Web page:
Roman lead pipes often bore the insignia of Roman emperors (see Roman lead pipe inscriptions). Lead plumbing in the Latin West may have been continued beyond the age of Theoderic the Great into the medieval period. Many Roman "pigs" (ingots) of lead figure in Derbyshire lead mining history and in the history of the industry in other English centers. The Romans also used lead in molten form to secure iron pins that held together large limestone blocks in certain monumental buildings. In alchemy, lead was thought to be the oldest metal and was associated with the planet Saturn.
Lead's symbol Pb is an abbreviation of its Latin name plumbum for soft metals; originally it was plumbum nigrum (literally, "black plumbum"), where plumbum candidum (literally, "bright plumbum") was tin. The English words "plumbing", "plumber", "plumb", and "plumb-bob" also derive from this Latin root.
Metallic lead does occur in nature, but it is rare. Lead is usually found in ore with zinc, silver and (most abundantly) copper, and is extracted together with these metals. The main lead mineral is galena (PbS), which contains 86.6% lead. Other common varieties are cerussite (PbCO3) and anglesite (PbSO4).
Most ores contain less than 10% lead, and ores containing as little as 3% lead can be economically exploited. Ores are crushed and concentrated by froth flotation typically to 70% or more. Sulfide ores are roasted, producing primarily lead oxide and a mixture of sulfates and silicates of lead and other metals contained in the ore.
Lead oxide from the roasting process is reduced in a coke-fired blast furnace. This converts most of the lead to its metallic form. Three additional layers separate in the process and float to the top of the metallic lead. These are slag (silicates containing 1.5% lead), matte (sulfides containing 15% lead), and speiss (arsenides of iron and copper). These wastes contain concentrations of copper, zinc, cadmium, and bismuth that can be recovered economically, as can their content of unreduced lead.
Metallic lead that results from the roasting and blast furnace processes still contains significant contaminants of arsenic, antimony, bismuth, zinc, copper, silver, and gold. The melt is treated in a reverberatory furnace with air, steam, and sulfur, which oxidizes the contaminants except silver, gold, and bismuth. The oxidized contaminants are removed by drossing, where they float to the top and are skimmed off.
Most lead ores contain significant concentrations of silver, resulting in the smelted metal also containing silver as a contaminant. Metallic silver as well as gold is removed and recovered economically by means of the Parkes process.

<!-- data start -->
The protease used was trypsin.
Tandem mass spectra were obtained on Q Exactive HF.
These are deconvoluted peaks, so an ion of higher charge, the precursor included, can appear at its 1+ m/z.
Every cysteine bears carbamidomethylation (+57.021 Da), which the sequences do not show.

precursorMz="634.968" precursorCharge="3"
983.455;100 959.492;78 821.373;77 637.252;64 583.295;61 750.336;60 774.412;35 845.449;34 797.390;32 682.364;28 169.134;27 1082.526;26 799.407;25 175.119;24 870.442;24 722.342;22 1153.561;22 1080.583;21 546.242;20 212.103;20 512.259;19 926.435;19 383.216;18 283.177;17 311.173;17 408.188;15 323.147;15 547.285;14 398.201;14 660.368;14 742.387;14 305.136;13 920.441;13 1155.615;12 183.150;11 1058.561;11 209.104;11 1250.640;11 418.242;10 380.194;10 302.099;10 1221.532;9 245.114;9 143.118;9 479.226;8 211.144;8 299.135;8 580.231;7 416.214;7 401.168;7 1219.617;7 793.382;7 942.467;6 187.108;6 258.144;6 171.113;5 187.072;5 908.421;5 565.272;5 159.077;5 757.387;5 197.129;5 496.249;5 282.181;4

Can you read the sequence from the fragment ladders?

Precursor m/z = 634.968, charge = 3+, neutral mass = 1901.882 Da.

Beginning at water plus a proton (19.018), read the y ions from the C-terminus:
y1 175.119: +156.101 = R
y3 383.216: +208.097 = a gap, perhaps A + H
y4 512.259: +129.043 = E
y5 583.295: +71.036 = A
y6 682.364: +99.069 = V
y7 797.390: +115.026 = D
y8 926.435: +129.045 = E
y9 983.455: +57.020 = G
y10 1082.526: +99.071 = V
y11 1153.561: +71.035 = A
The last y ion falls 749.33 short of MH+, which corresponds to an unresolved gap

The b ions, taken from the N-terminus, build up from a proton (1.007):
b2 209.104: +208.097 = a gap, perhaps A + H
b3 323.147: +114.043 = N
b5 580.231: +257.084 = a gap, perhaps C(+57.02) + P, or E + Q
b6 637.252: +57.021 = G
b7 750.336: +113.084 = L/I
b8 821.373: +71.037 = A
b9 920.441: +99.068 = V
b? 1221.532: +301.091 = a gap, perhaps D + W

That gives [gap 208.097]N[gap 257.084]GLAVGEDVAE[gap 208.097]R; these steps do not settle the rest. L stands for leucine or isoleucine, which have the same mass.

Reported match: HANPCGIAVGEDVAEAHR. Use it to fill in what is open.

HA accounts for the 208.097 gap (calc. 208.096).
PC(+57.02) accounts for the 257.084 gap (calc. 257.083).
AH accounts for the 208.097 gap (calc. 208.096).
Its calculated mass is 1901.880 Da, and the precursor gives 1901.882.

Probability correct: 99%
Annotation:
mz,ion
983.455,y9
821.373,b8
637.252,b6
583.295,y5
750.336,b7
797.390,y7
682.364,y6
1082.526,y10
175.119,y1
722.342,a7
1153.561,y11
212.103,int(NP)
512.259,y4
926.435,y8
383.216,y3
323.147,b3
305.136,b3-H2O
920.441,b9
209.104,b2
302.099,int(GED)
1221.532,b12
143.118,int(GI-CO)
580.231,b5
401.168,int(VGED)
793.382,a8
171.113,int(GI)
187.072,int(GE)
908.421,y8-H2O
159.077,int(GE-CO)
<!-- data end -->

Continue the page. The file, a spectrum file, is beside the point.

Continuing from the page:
Very pure lead can be obtained by processing smelted lead electrolytically by means of the Betts process. The process uses anodes of impure lead and cathodes of pure lead in an electrolyte of silica fluoride.
Production and recyclingEdit
Production and consumption of lead is increasing worldwide. Total annual production is about 8 million tonnes; about half is produced from recycled scrap. The top lead producing countries, as of 2008, are Australia, China, USA, Peru, Canada, Mexico, Sweden, Morocco, South Africa and North Korea. Australia, China and the United States account for more than half of primary production.
- 2008 mine production: 3,886,000 tonnes
- 2008 metal production: 8,725,000 tonnes
- 2008 metal consumption: 8,706,000 tonnes
At current use rates, the supply of lead is estimated to run out in 42 years. Environmental analyst, Lester Brown, however, has suggested lead could run out within 18 years based on an extrapolation of 2% growth per year. This may need to be reviewed to take account of renewed interest in recycling, and rapid progress in fuel cell technology.
Because of its high density and resistance from corrosion, lead is used for the ballast keel of sailboats. Its high density allows it to counterbalance the heeling effect of wind on the sails while at the same time occupying a small volume and thus offering the least underwater resistance. For the same reason it is used in scuba diving weight belts to counteract the diver's natural buoyancy and that of his equipment. It does not have the weight-to-volume ratio of many heavy metals, but its low cost increases its use in these and other applications.
Lead is used in applications where its low melting point, ductility and high density is a advantage. The low melting point makes casting of lead easy, and therfore small arms ammunition and shotgun pellets can be casted with minimal technical equipment. It is also inexpensive and denser than other common metals.. The hot metal typesetting uses a lead based alloy to produce the types for printing directly before printing.
Its corrosion resistance makes it suitable for outdoor applications when in contact with water.
- PbO2 + 4 H+ + SO42- → PbSO4 + 2 H2O
Lead is used to form glazing bars for stained glass or other multi-lit windows. The practice has become less common, not for danger but for stylistic reasons. Lead, or sheet-lead, is used as a sound deadening layer in some areas in wall, floor and ceiling design in sound studios where levels of airborne and mechanically produced sound are targeted for reduction or virtual elimination.